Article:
Not only can those of us who own a computer get information off the internet whenever we want, but we can also download tons of software to make our computers more productive, easier to use, and a lot more fun.
Instead of having to sort through catalogs or visit far-flung computer stores with high prices, we can now go online for the solution to most of our software needs. From utilities to web browsers, to games to icons and sounds, just about anything you might want for your computer can be found on the internet.
The different types of downloadable programs
However, not all software is the same. Before you download a program, you should know what you're getting:
Freeware, as its name implies, doesn't cost you a cent. There are a lot of great freeware programs out there, but most of them are small, add-on programs, plug-ins, and the like. If you want more powerful software you will have to shell out some money.
Shareware is software that has a "try before you buy" policy. Usually created by independent programmers, shareware is either fully functional once you download it, fully functional for a limited time, or partly functional. In all cases, if you like the software, the creator asks you to register and pay a nominal fee (often just $10 or $15) or delete it.
Paying the fee not only rewards people for their labor and encourages them to keep developing great software, but it may also unlock certain features of the software or eliminate annoying registration reminders. The registration can usually be done online if you pay with a credit card. The software will be unlocked automatically or you will be sent a password via e-mail.
Demos are demonstration versions of larger, more complex programs. They're often fully functional, but only contain a fraction of the whole program. Demos are often used to give you a taste of a serious game, application, or utility program that will motivate you to go out and buy the full version. The line between a demo and shareware is fuzzy (and unimportant) sometimes, but the cost for the full version of a demo will be much higher than the typical shareware fee and you may not be able to download the full version.
Other types of downloadable files
Besides trying and buying new software, the internet is the best (and sometimes the only) way to get the little pieces of software that make your computer work better: patches, drivers, and plug-Ins.
Patches or updates are files that fix bugs or add certain functions to software and your operating system.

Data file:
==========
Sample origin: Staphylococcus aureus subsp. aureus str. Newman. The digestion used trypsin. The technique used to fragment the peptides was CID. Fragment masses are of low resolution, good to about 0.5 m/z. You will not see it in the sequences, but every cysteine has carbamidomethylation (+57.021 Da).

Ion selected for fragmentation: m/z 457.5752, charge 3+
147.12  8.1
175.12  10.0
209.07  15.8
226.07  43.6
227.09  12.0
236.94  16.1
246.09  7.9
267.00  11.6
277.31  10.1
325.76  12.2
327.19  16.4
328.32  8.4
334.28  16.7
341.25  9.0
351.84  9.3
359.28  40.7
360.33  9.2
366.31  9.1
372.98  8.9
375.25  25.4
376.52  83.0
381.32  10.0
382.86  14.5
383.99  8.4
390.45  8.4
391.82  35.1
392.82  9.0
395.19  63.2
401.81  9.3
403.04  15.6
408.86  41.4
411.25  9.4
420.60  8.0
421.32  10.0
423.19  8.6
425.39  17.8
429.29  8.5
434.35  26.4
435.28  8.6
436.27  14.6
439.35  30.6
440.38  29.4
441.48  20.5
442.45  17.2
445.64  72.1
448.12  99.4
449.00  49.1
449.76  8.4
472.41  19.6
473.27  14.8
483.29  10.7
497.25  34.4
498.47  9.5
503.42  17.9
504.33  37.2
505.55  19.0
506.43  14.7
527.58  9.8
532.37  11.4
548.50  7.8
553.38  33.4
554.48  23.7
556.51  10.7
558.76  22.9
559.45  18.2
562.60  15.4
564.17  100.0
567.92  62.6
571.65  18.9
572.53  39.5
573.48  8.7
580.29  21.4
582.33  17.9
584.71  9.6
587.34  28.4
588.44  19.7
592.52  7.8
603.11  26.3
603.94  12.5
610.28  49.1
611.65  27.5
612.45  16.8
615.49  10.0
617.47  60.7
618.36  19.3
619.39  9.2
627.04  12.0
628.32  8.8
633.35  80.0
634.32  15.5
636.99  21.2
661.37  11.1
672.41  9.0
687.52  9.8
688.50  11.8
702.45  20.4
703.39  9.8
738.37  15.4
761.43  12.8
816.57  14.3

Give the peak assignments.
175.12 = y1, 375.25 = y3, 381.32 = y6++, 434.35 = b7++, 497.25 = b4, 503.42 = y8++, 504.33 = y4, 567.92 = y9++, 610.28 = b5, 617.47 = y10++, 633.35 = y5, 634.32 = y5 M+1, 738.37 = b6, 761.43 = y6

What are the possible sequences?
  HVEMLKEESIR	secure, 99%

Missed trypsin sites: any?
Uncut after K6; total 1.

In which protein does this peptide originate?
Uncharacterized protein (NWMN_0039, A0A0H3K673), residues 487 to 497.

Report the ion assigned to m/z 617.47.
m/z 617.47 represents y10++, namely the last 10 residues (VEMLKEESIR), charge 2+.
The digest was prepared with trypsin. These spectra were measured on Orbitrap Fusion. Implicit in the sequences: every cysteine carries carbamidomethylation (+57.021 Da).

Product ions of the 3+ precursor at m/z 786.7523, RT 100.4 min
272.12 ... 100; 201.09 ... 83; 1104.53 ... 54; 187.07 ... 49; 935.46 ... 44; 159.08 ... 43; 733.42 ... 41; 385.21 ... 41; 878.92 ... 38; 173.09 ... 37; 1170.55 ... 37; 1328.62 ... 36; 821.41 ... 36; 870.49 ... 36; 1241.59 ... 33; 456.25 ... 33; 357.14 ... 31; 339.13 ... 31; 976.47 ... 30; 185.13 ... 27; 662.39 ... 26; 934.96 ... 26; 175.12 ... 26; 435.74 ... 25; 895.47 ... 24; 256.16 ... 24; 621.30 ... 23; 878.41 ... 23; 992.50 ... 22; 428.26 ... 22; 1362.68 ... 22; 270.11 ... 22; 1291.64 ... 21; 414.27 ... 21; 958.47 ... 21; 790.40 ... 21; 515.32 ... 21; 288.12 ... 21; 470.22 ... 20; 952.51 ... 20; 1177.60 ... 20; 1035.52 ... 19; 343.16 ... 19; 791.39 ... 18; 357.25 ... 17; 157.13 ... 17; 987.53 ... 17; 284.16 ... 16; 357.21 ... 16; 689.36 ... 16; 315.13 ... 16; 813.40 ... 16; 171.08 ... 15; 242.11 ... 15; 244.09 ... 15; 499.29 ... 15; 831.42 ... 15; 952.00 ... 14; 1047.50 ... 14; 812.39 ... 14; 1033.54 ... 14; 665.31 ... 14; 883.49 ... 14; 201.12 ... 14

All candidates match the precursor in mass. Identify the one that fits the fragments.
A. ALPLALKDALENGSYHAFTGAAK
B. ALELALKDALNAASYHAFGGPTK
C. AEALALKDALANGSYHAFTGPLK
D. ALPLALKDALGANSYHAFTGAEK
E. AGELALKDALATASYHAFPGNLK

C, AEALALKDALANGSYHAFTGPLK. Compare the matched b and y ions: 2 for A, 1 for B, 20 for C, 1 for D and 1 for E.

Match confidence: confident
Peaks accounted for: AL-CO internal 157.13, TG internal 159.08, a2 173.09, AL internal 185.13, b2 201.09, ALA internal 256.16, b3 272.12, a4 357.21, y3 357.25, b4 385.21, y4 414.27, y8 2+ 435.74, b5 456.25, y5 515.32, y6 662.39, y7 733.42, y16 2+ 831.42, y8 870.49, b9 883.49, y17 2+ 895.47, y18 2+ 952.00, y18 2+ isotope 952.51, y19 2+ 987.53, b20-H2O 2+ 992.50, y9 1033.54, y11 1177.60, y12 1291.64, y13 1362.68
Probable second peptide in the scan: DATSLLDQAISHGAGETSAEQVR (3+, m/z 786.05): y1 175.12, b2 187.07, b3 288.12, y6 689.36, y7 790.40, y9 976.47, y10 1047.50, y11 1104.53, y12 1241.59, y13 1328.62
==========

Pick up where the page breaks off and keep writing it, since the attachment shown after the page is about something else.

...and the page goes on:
Drivers are files that allow your computer to operate additional hardware, such as printers, sound and video cards, and external drives.
Plug-ins are files that work seamlessly with an application to improve its functionality. Most of us are familiar with browser plug-ins such as QuickTime and Java.
Tools for downloading files
Before you go download crazy, however, you must have the right tools. The majority of files available for downloading are compressed and encoded in some manner. Compression reduces the file by "squishing" more data into less space, which reduces download time significantly. The type of compression can be identified by the file's suffix.
StuffIt (.sit) and Zip (.zip) are the most common. Encoded files can also have a suffix such as BinHex (.hqx), Mac Binary (.bin) and uuencoded (.uue).
Lucky for you, many of the programs you download are saved as a Self-Extracting Archive (.sea), which means the file is compressed, but it decompresses itself with a simple double-click. If you download a program that's not a .sea file, you'll need a program that can decompress your files before you can use them. There are several great programs, such as Aladdin Systems' Stuffit Expander and Winzip, available on the internet.
- StuffIt Expander exists as freeware so you can download it for free and decode just about anything.
- Winzip is another option and is probably the most popular compression utility for Windows users.
Use antivirus software to scan your downloaded files
Popular file download sites
Now that you've got the right tools and have an inkling of what's available, it's time to hit the 'net. Some of the most popular and trustworthy download sites include:
- Official program sites
- Download.com (now part of CNET)
- Software Informer
All of these sites are well organized, have links with good connections, and are safe. You don't need a secure site, but you should be suspicious of any site that requests personal information before allowing you to download free software.
It's a good idea to start downloading smaller files first to get used to decoding and dealing with the inevitable broken connections. Some programs are supposed to pick up the download where it left off when your connection breaks. Oftentimes, however, you will have to start over at the beginning.
As data rates increase with cable modems and the like, it's probable that a majority of software will be transmitted over the internet rather than sold on disks or CD-ROMs, so you'd be wise to become an expert now. By getting your practice in on files that are just a few hundred kilobytes, you'll be able to deal with issues that arise with multi-megabyte downloads in the not-too-distant future.